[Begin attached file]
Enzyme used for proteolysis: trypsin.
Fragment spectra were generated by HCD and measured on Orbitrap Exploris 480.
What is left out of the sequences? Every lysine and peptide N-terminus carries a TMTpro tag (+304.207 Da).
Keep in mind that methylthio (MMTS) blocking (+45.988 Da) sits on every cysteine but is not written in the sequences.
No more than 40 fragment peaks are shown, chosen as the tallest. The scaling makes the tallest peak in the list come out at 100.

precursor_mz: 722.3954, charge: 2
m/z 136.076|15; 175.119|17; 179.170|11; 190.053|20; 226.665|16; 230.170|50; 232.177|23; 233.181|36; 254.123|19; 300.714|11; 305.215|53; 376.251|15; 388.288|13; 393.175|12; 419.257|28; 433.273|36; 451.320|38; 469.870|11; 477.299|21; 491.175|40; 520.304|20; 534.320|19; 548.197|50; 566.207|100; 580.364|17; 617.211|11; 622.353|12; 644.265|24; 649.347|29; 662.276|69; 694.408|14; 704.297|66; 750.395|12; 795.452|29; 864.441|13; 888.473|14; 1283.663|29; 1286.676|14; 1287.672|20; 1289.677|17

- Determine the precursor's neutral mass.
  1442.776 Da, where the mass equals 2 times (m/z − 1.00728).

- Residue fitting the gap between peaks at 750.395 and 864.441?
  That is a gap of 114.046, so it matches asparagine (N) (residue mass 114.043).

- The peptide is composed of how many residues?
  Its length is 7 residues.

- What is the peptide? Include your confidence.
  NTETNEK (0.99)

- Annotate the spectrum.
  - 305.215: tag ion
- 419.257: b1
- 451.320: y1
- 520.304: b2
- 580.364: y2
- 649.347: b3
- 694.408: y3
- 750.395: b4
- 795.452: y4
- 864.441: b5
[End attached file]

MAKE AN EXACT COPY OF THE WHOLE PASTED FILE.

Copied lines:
Enzyme used for proteolysis: trypsin.
Fragment spectra were generated by HCD and measured on Orbitrap Exploris 480.
What is left out of the sequences? Every lysine and peptide N-terminus carries a TMTpro tag (+304.207 Da).
Keep in mind that methylthio (MMTS) blocking (+45.988 Da) sits on every cysteine but is not written in the sequences.
No more than 40 fragment peaks are shown, chosen as the tallest. The scaling makes the tallest peak in the list come out at 100.

precursor_mz: 722.3954, charge: 2
m/z 136.076|15; 175.119|17; 179.170|11; 190.053|20; 226.665|16; 230.170|50; 232.177|23; 233.181|36; 254.123|19; 300.714|11; 305.215|53; 376.251|15; 388.288|13; 393.175|12; 419.257|28; 433.273|36; 451.320|38; 469.870|11; 477.299|21; 491.175|40; 520.304|20; 534.320|19; 548.197|50; 566.207|100; 580.364|17; 617.211|11; 622.353|12; 644.265|24; 649.347|29; 662.276|69; 694.408|14; 704.297|66; 750.395|12; 795.452|29; 864.441|13; 888.473|14; 1283.663|29; 1286.676|14; 1287.672|20; 1289.677|17

- Determine the precursor's neutral mass.
  1442.776 Da, where the mass equals 2 times (m/z − 1.00728).

- Residue fitting the gap between peaks at 750.395 and 864.441?
  That is a gap of 114.046, so it matches asparagine (N) (residue mass 114.043).

- The peptide is composed of how many residues?
  Its length is 7 residues.

- What is the peptide? Include your confidence.
  NTETNEK (0.99)

- Annotate the spectrum.
  - 305.215: tag ion
- 419.257: b1
- 451.320: y1
- 520.304: b2
- 580.364: y2
- 649.347: b3
- 694.408: y3
- 750.395: b4
- 795.452: y4
- 864.441: b5